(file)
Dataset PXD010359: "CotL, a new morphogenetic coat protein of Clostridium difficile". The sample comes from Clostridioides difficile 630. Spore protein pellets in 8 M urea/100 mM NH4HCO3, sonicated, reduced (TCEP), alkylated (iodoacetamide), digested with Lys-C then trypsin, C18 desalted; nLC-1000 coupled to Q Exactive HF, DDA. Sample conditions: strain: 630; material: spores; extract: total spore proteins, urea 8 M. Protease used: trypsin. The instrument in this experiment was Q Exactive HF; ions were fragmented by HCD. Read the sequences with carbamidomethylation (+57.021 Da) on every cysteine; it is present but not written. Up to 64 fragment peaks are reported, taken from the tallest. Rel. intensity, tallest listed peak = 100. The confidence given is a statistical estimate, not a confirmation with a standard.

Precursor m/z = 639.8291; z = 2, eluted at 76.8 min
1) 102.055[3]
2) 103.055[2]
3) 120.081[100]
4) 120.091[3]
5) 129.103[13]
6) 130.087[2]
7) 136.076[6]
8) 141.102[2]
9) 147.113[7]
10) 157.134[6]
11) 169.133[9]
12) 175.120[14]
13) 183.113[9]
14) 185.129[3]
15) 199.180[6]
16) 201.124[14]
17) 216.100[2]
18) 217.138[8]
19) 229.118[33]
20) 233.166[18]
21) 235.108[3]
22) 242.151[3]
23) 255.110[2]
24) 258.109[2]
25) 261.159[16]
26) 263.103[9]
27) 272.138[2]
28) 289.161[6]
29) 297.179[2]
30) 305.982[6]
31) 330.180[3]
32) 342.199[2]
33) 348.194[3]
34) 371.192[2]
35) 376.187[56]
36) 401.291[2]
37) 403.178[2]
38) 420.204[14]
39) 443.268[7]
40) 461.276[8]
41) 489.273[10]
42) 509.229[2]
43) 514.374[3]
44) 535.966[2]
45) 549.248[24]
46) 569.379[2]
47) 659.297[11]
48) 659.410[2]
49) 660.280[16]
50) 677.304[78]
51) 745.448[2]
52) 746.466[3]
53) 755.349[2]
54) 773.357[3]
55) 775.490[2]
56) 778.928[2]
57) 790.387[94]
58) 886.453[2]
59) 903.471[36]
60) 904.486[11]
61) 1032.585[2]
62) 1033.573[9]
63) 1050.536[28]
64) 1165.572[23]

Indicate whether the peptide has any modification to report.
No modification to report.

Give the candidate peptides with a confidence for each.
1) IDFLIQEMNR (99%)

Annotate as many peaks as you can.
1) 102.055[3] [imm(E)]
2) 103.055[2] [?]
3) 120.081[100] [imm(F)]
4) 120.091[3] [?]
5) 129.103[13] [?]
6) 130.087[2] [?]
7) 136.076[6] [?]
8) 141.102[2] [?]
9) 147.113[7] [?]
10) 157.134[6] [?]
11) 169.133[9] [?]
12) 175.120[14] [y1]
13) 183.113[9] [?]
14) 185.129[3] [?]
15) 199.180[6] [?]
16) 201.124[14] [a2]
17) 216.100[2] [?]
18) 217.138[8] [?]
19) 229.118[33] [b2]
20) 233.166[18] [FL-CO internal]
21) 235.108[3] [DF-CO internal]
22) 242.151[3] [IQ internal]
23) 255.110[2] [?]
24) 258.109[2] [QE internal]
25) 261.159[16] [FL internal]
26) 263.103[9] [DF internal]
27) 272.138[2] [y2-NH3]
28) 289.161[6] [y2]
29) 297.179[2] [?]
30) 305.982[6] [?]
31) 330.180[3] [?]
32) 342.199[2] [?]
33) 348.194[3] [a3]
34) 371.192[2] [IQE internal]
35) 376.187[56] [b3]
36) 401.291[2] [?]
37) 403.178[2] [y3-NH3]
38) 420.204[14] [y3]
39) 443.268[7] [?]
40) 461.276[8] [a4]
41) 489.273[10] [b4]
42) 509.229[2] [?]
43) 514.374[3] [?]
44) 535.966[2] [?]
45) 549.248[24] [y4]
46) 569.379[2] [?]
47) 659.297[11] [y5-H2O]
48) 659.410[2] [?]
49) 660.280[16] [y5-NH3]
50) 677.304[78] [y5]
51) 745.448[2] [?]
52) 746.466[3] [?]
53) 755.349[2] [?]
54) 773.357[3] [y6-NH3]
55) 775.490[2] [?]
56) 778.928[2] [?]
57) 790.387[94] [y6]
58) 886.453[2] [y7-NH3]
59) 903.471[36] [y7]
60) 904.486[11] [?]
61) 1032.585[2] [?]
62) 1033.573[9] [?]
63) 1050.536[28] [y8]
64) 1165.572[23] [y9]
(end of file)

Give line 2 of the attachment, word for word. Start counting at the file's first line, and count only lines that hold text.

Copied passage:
Precursor m/z = 639.8291; z = 2, eluted at 76.8 min